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Top Ten Tuesday: The Movie is Better

 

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Time again for Top Ten Tuesday hosted by That Artsy Reader Girl.

This week,  we have an adaptation from novel to screen freebie.  It’s easy to say the book is better and in many cases it is. But there are times when the screen adaptation ends up being more enjoyable than the source material.  Here are a few:

  1.  The Godfather by Mario Puzo.  Given the iconic status of the movie version, it’d be easy to assume the book is awesome too.  After all, Puzo did adapt his novel for the silver screen.  And yet, reading the book, I wasn’t overly impressed with it in quite the same way as I was with the movie.
  2. Jaws by Peter Benchley.  Another iconic film that you’d assume the source material is awesome.  The screen versions hones the book down to its essentials and it’s much better for it.  The book has so many unlikeable characters that by about halfway through it, I was rooting for the shark to just eat everyone already and be done with it.
  3. Forrest Gump by Winston Groom.  If you love the movie, avoid this book at all costs. Forrest goes to outer space, is lost on a deserted island, and becomes good friends with a space chimp.   Oh, and the reason Jenny loves him in the book has less to do with the size of his heart and more the size of something else…
  4. The Spy Who Loved Me by Ian Fleming.  Even Fleming knew this was a terrible book.  When he sold the screen rights to the Bond books, one of his demands was that while they could use the title from this book, the book itself couldn’t be adapted.  And it’s a good thing since this one is a first-person narrated story by a woman, trapped in a hotel with some killers until Bond shows up in the last few pages to save the day.
  5. Planet of the Apes by Pierre Boulle.  The movie takes the basic premise and runs with it in an entirely different direction. Thank heavens. This one tries hard to have a twist, but it’s so silly.
  6. The Lord of the Rings trilogy by J.R..R. Tolkien.  Before Fellowship of the Ring hit theaters, I joined a Barnes and Nobel on-line read-a-long of the books, hoping this was the time I could slog through them all.  I left the group when some participants were posting long diatribes that the movies were leaving out small details from the books and, thus, ruining them.  Again, this was BEFORE the movies came out.  I’ve tried hard to enjoy the books but find them a bit of a slog.  The movies eliminate page upon page of walking around and simply get us there.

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Shelf Space

Author Fonda Lee took to Twitter recently, lamenting the lack of shelf space in her local Barnes and Nobel for new fantasy authors. In the post, Lee points out that J.R.R. Tolkien had “3.5 shelves worth of space” and Robert Jordan had “2.5 shelves.”

Putting aside that 2.5 shelves of space for Jordan probably adds up to a total of four books (cause man, that guy wrote some huge tomes!), I find Lee’s comments interesting.  I understand her point about new authors trying to find a way to break into the publishing ranks and even her point that it was difficult to find novels that had either been recently nominated for or won genre awards.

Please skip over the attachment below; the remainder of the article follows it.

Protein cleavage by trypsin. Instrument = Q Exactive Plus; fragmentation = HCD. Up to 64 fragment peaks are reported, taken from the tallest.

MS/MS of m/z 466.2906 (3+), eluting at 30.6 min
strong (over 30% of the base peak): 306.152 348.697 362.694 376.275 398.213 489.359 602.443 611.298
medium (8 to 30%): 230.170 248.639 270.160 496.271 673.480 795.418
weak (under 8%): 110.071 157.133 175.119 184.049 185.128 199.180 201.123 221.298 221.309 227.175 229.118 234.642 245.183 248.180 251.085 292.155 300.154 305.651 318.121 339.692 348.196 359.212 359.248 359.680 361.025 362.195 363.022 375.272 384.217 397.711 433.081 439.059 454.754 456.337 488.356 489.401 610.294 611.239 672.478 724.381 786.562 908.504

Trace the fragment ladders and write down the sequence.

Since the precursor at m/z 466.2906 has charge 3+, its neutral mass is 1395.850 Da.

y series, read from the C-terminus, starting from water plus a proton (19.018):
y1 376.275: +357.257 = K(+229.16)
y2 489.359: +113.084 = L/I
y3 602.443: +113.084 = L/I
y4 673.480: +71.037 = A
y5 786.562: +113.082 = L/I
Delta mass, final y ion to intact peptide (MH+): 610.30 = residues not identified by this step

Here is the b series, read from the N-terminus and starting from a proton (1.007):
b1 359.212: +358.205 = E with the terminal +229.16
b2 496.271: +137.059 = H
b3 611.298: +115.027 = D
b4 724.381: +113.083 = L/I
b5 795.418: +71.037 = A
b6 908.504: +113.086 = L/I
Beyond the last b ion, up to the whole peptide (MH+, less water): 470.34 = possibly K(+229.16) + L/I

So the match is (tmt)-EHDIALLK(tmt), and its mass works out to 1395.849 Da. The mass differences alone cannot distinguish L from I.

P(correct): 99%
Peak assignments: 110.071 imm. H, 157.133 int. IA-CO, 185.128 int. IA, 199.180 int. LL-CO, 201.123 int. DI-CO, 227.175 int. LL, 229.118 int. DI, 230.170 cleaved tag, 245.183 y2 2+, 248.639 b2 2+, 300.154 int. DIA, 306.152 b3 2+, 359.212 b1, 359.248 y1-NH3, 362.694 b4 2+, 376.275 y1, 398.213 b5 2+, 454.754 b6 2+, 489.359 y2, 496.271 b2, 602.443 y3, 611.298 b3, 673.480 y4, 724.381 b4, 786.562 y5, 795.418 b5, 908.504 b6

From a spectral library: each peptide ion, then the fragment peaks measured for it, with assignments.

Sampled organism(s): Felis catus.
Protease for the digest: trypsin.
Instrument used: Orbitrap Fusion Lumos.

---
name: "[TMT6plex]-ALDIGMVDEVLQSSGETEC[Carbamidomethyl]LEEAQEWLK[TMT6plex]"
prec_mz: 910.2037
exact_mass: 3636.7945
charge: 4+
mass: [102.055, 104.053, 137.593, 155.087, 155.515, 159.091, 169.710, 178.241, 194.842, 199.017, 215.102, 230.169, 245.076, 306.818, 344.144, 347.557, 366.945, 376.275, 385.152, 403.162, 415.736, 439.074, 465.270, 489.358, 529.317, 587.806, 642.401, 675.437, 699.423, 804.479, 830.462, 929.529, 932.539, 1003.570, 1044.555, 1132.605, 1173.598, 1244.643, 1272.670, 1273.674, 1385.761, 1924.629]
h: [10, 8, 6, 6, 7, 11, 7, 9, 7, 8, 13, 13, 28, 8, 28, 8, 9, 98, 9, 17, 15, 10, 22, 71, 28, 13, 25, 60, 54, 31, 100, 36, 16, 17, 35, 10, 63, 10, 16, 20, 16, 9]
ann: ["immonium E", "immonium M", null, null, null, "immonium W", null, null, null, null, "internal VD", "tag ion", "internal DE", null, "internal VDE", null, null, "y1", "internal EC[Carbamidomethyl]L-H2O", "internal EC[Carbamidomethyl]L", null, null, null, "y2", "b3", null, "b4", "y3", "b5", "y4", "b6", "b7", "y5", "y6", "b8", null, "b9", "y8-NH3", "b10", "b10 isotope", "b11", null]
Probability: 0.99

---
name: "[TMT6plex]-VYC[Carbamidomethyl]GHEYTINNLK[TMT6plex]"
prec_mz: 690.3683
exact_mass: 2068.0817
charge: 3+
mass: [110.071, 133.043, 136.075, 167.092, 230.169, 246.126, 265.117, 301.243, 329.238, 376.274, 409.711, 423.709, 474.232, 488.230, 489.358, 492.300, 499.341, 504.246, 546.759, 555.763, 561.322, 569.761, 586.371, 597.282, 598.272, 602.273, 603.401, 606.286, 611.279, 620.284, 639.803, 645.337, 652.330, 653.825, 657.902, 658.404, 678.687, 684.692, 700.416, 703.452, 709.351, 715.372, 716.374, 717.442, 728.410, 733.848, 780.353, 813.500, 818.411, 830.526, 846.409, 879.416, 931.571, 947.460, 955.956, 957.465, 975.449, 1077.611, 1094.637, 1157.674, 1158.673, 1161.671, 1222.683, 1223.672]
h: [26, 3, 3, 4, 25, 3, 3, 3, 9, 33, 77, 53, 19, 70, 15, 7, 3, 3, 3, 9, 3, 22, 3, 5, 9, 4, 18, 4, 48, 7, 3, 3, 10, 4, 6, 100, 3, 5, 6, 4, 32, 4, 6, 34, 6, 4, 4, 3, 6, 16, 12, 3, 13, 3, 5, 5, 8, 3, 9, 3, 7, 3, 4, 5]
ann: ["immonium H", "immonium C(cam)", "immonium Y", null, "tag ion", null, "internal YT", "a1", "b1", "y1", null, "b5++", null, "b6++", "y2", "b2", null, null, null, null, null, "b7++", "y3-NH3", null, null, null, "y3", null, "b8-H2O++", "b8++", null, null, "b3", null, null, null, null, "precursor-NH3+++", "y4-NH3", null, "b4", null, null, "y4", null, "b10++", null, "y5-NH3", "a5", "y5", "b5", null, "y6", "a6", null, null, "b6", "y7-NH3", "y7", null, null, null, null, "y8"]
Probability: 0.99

When Barnes and Nobel opened a store that was convenient to where I shopped and did my errands, I was excited.  I frequented the store regularly and enjoyed browsing the aisles to find something new that may not have necessarily been on my radar at the time.  These days, it’s been months since I darkened the door of that local Barnes and Nobel.   And a large part of it ties into Lee’s lament.

In the past five years, I’ve noticed that more of the floor space of Barnes and Nobel has been given over to items that may or may not necessarily be related to the reading experience.  Everything from toys and games to collectible figures to things associated with reading.  I’ve also noticed that the amount of room for actual books has decreased dramatically.  At first, it was a shrinking of the shelf-space for new releases, then slowly the aisles for each genre seemed to become smaller.  What was first two and a half aisles for sci-fi and fantasy has become one and a half.  Same thing for mystery novels.  And while we get a bit of space given over to new releases, I find that what whoever deems a book worthy of such a spotlight has very different tastes than I do.

Insert rant about how much shelf space in the SF/F aisle paranormal romance gets these days here.

I understand what Lee is saying about the limited shelf space being given to older books by authors who may or may not necessarily be still around.  And while I share her concerns, I feel certain if we asked the buyers at Barnes and Nobel why this was, it would go back to the old adage that things like Tolkien and Jordan move product.

Look, I’m all for the classics getting shelf space.  Certainly, they’ve a proven track record and that fact that they keep finding Tolkien to publish (I expect his grocery lists to be published at some point) means he and other authors are always going to take up some shelf space.  I just wish that the experience of going to Barnes and Nobel was closer to what it was when my local store first opened and not what it is today.  I feel like the stores have become more about book adjacent items and less about the books themselves.